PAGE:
Dozens of HP laptop models have been found to contain an audio driver that silently logs users keystrokes, according to Swiss security firm ModZero (opens in new tab). There does not appear to be malicious intent behind the keylogger, as one might automatically assume, but there is the potential that it could be used for nefarious purposes.
Injecting a keylogger into an audio driver seems like an odd thing, and that's because it is. However, audio chip manufacturer Conexant apparently went that route on several HP laptop models as means of trying to detect when a hotkey is pressed. Shortcuts exist for tasks such as turning a microphone on and off, and that presents a problem.
"The purpose of the software is to recognize whether a special key has been pressed or released. Instead, however, the developer has introduced a number of diagnostic and debugging features to ensure that all keystrokes are either broadcasted through a debugging interface or written to a log file in a public directory on the hard-drive," ModZero says. "This type of debugging turns the audio driver effectively into a keylogging spyware."
This has been a part of the driver packaged offered by HP since at least December of 2015. On affected systems, key presses get recorded and stored in a plain text log file. This is found by navigating to C:\Users\Public\MicTray.log. This log is overwritten each time the system is logged back into, but for that session, it continually records keystrokes, including any passwords or private communications that might get typed.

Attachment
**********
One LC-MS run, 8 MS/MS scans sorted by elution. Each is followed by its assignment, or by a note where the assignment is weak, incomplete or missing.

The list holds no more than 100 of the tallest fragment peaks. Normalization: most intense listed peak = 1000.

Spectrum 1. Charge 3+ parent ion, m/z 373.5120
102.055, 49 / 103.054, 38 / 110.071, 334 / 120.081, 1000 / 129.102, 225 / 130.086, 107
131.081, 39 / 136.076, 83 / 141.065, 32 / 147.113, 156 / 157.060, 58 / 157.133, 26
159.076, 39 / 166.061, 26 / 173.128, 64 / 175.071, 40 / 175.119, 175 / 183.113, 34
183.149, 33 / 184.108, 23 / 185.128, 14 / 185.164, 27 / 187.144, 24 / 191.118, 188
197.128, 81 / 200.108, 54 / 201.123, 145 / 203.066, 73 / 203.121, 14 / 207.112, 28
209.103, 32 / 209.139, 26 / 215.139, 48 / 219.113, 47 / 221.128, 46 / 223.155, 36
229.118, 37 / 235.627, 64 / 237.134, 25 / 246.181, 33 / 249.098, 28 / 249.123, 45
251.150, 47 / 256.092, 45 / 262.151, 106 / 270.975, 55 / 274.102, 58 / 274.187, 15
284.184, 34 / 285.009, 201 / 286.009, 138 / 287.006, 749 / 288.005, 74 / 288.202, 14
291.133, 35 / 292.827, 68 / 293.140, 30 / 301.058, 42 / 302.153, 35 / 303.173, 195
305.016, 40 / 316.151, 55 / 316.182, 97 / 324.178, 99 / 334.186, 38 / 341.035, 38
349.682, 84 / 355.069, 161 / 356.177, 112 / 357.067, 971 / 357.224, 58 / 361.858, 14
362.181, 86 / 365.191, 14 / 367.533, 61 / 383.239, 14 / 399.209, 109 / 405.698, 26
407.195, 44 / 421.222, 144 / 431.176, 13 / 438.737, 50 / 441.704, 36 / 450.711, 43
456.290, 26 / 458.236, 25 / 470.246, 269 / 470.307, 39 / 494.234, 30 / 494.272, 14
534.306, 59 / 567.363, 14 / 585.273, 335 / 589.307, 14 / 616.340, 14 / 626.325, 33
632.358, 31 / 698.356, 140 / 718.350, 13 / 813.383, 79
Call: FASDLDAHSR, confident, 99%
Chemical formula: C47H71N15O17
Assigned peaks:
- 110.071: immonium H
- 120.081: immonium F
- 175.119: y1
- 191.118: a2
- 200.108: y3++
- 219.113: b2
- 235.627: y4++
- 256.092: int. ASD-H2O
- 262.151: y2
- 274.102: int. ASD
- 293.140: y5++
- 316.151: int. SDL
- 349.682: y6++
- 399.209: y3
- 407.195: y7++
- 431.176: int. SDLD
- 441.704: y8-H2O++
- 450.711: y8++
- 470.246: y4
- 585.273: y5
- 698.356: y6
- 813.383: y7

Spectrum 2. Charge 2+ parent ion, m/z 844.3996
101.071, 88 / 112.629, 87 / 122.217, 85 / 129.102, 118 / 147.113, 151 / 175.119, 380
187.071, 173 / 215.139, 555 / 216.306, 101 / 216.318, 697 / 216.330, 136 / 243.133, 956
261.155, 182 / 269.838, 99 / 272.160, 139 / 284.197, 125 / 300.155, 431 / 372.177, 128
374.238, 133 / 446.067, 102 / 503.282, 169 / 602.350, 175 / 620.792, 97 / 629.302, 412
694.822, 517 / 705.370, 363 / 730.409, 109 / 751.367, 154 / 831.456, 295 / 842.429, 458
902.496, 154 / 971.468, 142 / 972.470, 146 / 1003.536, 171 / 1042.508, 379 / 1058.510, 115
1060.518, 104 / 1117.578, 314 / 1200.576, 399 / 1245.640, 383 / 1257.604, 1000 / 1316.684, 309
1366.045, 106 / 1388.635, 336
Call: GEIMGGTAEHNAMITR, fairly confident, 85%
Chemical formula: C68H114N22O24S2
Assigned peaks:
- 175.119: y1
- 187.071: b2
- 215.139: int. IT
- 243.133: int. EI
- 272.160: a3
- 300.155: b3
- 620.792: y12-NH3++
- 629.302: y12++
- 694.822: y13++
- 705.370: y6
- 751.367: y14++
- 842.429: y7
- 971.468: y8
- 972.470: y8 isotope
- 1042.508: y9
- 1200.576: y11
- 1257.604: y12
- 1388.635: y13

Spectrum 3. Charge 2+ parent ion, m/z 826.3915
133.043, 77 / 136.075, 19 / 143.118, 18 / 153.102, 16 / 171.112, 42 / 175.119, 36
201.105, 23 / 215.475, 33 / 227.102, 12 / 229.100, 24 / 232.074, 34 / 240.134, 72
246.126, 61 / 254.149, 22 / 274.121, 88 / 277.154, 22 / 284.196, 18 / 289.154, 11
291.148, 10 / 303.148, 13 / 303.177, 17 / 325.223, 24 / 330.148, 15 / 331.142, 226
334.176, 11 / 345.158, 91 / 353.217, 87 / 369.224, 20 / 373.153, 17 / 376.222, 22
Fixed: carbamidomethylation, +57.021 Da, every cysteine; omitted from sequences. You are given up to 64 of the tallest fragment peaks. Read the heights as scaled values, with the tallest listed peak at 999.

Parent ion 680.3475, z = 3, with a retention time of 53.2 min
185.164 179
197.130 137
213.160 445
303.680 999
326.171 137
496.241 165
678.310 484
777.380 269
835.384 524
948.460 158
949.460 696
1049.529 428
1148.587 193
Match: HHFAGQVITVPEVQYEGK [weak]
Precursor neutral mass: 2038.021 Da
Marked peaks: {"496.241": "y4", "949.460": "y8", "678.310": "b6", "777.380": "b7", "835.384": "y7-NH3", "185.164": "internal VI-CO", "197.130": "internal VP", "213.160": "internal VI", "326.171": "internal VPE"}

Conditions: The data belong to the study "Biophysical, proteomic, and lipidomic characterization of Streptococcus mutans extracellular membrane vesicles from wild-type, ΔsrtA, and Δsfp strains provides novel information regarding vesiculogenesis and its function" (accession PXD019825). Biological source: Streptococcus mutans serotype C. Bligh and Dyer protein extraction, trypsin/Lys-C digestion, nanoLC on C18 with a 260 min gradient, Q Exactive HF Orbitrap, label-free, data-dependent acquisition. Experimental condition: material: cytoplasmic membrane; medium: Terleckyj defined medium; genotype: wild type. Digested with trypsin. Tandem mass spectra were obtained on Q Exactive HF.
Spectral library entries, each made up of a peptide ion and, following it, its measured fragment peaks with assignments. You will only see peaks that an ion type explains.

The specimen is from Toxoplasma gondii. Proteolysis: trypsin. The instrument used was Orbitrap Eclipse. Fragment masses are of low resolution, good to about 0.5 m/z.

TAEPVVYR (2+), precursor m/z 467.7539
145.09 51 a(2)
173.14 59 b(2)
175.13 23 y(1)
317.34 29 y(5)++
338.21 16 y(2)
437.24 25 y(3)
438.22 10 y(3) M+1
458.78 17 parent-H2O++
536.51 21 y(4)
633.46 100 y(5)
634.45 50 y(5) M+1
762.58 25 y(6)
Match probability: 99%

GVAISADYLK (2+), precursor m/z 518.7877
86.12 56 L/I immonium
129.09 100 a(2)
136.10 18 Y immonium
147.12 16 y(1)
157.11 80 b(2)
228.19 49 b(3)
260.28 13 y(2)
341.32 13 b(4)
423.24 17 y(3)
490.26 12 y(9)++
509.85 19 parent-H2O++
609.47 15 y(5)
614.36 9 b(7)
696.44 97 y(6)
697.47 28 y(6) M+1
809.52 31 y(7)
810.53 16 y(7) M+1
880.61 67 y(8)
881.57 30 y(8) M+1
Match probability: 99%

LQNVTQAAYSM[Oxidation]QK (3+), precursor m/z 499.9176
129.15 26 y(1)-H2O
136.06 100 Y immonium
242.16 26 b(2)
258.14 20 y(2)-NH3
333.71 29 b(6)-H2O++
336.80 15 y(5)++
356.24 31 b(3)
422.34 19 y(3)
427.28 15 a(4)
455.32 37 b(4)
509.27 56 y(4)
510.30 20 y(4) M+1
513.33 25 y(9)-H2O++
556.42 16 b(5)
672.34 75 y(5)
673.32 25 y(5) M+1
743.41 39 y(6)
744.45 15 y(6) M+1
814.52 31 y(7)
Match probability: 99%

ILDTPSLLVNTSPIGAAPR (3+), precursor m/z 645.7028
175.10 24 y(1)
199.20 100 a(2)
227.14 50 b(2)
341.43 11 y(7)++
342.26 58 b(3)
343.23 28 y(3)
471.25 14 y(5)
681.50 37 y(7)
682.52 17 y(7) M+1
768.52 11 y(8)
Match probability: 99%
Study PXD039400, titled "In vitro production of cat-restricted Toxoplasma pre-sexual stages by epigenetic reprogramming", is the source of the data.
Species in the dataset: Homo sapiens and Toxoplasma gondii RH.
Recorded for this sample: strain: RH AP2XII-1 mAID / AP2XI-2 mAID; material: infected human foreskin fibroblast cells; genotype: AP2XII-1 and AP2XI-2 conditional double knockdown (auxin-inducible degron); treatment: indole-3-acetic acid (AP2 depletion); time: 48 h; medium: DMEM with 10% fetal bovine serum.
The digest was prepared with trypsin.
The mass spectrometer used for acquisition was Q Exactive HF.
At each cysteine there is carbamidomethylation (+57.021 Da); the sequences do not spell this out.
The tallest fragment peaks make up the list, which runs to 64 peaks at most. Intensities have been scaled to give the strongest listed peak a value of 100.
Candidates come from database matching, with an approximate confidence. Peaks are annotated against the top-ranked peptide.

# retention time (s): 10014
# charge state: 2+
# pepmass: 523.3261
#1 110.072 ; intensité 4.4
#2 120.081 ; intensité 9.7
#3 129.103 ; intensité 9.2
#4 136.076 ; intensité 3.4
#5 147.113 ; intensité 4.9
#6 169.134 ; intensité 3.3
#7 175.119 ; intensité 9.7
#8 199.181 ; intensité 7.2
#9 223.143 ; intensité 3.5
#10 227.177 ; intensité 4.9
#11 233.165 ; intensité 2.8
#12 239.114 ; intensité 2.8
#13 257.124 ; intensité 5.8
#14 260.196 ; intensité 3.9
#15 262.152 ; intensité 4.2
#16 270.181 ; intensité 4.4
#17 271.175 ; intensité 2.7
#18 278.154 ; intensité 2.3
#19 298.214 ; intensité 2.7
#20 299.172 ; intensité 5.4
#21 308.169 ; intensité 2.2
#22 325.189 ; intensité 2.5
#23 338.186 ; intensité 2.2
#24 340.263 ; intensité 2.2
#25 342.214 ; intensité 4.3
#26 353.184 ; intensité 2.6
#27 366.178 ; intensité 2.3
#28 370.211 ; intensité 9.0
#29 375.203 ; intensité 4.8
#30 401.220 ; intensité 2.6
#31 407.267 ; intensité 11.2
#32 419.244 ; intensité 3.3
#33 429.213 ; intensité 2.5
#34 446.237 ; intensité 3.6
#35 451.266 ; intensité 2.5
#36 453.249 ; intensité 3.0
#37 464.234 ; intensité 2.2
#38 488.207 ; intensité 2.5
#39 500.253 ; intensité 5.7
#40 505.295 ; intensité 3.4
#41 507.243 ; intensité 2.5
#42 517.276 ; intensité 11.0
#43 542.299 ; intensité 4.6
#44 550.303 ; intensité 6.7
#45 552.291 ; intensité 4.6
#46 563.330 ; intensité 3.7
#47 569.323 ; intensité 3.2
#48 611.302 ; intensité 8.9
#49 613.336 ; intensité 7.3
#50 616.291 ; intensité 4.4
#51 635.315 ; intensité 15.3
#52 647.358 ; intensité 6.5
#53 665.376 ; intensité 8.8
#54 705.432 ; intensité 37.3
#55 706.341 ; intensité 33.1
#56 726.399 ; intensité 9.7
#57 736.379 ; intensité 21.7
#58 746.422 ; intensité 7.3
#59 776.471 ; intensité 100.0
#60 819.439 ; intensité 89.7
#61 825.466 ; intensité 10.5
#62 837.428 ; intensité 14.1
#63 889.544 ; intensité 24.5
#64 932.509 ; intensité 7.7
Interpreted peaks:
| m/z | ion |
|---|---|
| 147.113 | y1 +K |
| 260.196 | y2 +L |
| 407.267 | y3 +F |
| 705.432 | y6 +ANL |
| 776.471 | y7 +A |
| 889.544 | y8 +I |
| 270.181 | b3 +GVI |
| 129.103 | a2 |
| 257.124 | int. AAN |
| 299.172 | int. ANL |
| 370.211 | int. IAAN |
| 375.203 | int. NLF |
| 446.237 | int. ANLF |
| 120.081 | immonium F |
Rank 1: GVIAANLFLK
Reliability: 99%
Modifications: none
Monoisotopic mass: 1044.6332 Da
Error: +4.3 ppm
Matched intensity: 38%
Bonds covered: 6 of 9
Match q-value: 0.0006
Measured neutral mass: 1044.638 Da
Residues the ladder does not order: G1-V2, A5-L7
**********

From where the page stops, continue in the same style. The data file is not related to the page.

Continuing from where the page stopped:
"Obviously, it is a negligence of the developers— which makes the software no less harmful. If the developer would just disable all logging, using debug-logs only in the development environment, there wouldn't be problems with the confidentiality of the data of any user," ModZero writes.
ModZero tried informing HP Enterprise (HPE) but says the company refused to take any responsibility for the keylogger. The security firm then contacted HP Inc. and Conexant, neither of which responded to ModZero.
Since nobody from HP or Conexant was willing to own up to and/or correct the issue, ModZero decided to publish the information in accordance with its responsible disclosure process.
If you own an affected laptop model, not only should you delete the aforementioned log file, but you should also rename the executable that causes this to happen. Look for the presence of C:\Windows\System32\MicTray64.exe or C:\Windows\System32\MicTray.exe and rename the file. That will stop the audio driver from recording your keystrokes, at the expense of having access to hotkeys.